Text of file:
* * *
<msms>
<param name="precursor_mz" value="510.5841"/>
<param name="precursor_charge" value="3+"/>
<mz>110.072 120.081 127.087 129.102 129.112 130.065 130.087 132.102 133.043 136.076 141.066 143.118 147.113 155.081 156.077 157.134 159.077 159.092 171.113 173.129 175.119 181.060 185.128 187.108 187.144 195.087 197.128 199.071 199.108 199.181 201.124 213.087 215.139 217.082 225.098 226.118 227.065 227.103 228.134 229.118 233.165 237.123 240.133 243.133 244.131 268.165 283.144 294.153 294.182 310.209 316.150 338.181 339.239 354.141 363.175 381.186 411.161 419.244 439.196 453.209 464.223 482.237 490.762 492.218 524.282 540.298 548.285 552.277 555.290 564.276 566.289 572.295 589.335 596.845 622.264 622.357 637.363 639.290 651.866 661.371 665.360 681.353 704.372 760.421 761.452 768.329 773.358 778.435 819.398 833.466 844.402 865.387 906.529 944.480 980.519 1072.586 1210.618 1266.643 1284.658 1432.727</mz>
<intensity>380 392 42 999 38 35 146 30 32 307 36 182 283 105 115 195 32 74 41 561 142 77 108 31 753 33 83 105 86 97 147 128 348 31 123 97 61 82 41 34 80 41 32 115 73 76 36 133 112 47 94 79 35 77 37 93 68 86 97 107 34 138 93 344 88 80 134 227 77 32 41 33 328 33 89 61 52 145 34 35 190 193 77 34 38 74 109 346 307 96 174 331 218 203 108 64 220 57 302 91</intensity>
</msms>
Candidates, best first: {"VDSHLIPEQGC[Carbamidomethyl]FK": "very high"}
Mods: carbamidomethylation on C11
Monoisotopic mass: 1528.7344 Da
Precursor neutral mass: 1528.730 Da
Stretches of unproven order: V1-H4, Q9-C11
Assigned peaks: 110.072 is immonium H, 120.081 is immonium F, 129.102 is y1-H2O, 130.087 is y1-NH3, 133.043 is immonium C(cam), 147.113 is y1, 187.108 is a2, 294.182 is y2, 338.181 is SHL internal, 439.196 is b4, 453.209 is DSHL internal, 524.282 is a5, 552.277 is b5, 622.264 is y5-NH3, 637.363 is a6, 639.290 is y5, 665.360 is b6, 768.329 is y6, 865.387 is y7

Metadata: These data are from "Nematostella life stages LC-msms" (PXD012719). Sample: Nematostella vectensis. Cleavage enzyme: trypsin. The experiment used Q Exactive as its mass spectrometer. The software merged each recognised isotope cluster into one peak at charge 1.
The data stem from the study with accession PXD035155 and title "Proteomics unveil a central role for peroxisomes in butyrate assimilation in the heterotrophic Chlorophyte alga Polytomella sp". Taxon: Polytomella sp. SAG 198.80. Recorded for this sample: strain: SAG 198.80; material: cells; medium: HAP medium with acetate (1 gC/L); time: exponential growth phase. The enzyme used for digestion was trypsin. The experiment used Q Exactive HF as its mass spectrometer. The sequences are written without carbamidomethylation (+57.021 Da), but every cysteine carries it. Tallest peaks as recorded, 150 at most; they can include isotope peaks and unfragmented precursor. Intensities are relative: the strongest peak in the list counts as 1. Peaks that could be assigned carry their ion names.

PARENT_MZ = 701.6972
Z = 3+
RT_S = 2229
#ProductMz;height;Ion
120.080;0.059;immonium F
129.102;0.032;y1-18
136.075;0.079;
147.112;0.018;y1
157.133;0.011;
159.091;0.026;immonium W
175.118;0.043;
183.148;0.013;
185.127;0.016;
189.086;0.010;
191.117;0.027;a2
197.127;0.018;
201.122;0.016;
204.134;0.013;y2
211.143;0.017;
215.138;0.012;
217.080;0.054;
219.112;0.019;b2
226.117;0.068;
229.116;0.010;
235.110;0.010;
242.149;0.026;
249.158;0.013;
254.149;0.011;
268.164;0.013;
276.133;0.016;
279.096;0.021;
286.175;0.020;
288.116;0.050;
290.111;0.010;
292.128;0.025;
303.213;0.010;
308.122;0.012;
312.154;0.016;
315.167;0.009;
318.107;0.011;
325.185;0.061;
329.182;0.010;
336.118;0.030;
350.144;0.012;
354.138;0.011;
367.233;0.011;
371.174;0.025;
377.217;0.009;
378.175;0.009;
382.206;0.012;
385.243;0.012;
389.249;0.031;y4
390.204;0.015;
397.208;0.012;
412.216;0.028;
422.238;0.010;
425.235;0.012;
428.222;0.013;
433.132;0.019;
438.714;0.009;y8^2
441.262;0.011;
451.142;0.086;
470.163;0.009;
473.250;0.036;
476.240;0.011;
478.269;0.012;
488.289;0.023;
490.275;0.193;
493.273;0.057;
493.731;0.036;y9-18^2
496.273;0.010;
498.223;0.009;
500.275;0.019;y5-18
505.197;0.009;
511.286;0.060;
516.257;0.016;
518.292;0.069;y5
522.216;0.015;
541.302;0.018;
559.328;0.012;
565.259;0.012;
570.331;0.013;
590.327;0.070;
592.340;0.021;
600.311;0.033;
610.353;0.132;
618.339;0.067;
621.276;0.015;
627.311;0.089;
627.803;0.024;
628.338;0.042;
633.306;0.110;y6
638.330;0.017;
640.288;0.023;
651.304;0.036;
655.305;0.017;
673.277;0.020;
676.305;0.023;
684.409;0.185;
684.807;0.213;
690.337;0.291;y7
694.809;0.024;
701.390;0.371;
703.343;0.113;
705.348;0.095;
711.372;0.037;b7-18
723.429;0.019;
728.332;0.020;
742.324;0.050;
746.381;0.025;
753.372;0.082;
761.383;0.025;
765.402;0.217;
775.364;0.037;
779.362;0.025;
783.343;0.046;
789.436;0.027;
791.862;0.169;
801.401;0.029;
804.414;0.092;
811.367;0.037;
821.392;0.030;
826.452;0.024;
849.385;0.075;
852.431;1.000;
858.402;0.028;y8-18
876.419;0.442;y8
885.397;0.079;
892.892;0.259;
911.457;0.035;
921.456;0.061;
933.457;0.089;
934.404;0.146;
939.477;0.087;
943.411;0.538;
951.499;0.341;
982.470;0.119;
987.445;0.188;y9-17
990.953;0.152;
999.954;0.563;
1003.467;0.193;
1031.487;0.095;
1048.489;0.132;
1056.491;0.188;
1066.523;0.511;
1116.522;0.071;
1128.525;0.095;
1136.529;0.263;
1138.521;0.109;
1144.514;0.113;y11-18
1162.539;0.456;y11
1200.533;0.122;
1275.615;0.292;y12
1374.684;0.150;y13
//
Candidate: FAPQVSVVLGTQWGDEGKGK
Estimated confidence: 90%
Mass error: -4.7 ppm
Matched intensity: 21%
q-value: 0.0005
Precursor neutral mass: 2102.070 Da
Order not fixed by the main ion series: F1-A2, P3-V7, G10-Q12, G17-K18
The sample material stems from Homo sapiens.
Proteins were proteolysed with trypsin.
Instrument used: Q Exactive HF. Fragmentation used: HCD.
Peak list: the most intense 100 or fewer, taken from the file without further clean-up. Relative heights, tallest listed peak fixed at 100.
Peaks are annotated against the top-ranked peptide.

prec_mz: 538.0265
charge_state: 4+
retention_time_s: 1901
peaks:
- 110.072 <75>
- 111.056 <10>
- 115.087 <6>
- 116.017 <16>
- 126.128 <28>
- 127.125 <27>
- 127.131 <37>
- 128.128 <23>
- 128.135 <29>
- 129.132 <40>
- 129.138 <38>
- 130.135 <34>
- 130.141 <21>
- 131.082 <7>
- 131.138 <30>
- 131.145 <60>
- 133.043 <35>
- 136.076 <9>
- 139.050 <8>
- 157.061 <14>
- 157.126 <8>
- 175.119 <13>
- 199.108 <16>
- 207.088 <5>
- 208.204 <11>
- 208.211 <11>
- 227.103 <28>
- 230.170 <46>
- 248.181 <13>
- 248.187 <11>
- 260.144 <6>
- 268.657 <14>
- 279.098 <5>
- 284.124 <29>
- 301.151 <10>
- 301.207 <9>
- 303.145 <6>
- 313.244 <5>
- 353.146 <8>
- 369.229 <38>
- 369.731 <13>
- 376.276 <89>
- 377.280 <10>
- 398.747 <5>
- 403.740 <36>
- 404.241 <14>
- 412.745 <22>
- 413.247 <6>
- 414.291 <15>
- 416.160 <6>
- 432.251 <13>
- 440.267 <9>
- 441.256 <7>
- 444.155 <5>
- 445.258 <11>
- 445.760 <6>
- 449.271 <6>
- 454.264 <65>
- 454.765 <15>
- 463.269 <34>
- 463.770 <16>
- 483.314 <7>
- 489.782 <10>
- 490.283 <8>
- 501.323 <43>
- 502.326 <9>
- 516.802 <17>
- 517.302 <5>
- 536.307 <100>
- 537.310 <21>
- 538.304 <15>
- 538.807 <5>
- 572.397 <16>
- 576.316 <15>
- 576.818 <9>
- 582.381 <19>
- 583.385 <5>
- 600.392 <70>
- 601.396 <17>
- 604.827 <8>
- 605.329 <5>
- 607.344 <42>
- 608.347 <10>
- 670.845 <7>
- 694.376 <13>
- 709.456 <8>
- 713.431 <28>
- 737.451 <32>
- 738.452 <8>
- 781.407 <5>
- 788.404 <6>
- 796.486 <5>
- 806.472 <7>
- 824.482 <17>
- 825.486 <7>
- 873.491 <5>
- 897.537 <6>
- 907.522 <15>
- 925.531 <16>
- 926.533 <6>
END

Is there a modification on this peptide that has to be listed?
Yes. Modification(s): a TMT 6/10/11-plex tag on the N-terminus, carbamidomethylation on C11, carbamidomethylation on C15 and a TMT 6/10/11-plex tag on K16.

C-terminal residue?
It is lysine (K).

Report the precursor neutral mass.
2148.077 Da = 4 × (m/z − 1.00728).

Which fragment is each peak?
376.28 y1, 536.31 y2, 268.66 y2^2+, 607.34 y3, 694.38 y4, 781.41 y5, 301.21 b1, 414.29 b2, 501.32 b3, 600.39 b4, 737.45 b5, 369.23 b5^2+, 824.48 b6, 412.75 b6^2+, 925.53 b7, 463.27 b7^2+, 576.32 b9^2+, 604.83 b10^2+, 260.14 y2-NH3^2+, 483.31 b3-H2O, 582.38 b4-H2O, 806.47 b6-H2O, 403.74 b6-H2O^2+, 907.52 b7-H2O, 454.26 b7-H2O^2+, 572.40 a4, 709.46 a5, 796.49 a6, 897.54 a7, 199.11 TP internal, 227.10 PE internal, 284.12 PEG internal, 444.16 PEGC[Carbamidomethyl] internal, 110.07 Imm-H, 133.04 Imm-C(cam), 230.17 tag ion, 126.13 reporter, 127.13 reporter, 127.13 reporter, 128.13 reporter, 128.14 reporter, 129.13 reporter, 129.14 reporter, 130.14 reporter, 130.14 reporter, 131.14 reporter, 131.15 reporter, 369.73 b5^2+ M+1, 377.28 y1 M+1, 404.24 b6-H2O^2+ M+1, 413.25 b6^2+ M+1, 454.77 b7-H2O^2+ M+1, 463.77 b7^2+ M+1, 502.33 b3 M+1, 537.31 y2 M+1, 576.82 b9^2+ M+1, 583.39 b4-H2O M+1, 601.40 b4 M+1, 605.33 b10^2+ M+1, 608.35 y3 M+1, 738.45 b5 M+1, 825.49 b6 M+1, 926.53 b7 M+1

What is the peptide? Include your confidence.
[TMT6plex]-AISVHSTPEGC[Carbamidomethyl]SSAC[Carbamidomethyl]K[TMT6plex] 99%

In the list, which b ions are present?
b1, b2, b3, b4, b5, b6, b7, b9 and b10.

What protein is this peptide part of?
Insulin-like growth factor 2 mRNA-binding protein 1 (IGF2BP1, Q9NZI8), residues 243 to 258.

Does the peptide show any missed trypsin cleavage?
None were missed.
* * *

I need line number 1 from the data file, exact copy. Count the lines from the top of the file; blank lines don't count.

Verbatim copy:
<msms>